And then lastly, this CV major did not recurve like it should have.


See a trend? In each case, the ridge built in over the systems and did not allow the storms to take a northly path, instead the ridge forced it away. This is similar to what we've already seen so far this season.

We got Gilbert in 1988 too.



What's that mean? Nothing. I just wanted to point it out, lol.
Member Since: July 6, 2010 Posts: 113 Comments: 32802
Can we not post so many of those tonight? thanks :).
Member Since: August 14, 2010 Posts: 10 Comments: 17793
Quoting TropicalAnalystwx13:

Someone needs to go check SST anomaly maps and the latest update from the CPC. :P

Seriously, if anything, the PDO has became stronger and waters in the equatorial Pacific have cooled over the past 2-3 weeks. It used to be 0.7C but is now down to 0.4C.

The Cooler waters have come further south, YES. But the El Nino is gradually building in, and the Cool ring down the Pacific coast has been broken apart and warmer waters is heading toward the west coast. The Negative PDO is slowly coming apart... It shall stick around for about another month until El Nino become more evident, and then will flip the switch to Positive, and El Nino will be in Full Swing.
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Quoting TropicalAnalystwx13:

Someone needs to go check SST anomaly maps and the latest update from the CPC. :P

Seriously, if anything, the PDO has became stronger and waters in the equatorial Pacific have cooled over the past 2-3 weeks. It used to be 0.7C but is now down to 0.4C.

This map:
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Good observation TWAx13. Each one of those years had a strong ridge over the US. 1934 for example had systems forced south near the US.




See something similar? Both these storms, like Alberto and Beryl, where forced to not travel north like they should have. This is even more noticeably in 1936, which had a similar drought scale to the current one.











And then lastly, this CV major did not recurve like it should have.


See a trend? In each case, the ridge built in over the systems and did not allow the storms to take a northly path, instead the ridge forced it away. This is similar to what we've already seen so far this season.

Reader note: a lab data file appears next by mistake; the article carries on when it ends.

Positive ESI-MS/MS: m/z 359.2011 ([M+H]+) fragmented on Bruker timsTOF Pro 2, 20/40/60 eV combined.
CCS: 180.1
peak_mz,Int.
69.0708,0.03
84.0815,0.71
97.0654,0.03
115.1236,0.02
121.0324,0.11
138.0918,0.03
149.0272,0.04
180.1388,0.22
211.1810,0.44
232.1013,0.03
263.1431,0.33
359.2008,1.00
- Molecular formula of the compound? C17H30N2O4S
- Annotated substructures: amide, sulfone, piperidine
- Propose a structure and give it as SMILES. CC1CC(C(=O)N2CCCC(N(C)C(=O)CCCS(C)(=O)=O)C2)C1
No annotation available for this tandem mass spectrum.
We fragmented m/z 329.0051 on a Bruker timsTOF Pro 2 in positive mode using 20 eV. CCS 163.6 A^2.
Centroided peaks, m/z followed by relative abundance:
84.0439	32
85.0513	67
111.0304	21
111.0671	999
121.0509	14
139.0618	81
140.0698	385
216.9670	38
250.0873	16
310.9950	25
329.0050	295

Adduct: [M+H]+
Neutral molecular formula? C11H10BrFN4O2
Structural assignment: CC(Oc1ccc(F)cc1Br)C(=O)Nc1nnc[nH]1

Member Since: Posts: Comments:
Quoting hurricanehunter27:
That will be good for the economy for sure.


Yep! Clean too.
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Quoting cajunkid:
Shell may build $10 billion gas-to-diesel process plant in Louisiana

Link
That will be good for the economy for sure.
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Until Ernesto or Florence forms in the Atlantic... Im not going to be appearing on the blog.
Be back in September...
I will be way too busy in August to deal with anything on this laptop.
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This is a satellite image taken out over the Pacific Ocean TODAY. There are a lot of opinions about what these straight line clouds are. Some people suggest that I am a conspiracy theorist for even bringing them to your attention. Now why do you suppose that showing you a satellite photo has anything to do with conspiracy theories? One thing is for sure. You will never find one shred of evidence online that these clouds have been studied by any government, or that their content has been analyzed. Now why do you suppose that is? Looks to me like these trails of something are causing the climate to change. Don't you think NASA would have complete spectrographic analysis of the trails, or that NOAA would send out boats to collect air samples. I can't even find a photo on line that shows one of these features. If there ain't no conspiracy here, someone is sure trying to make it appear that there is. Great job gov.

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Quoting HurricaneDean07: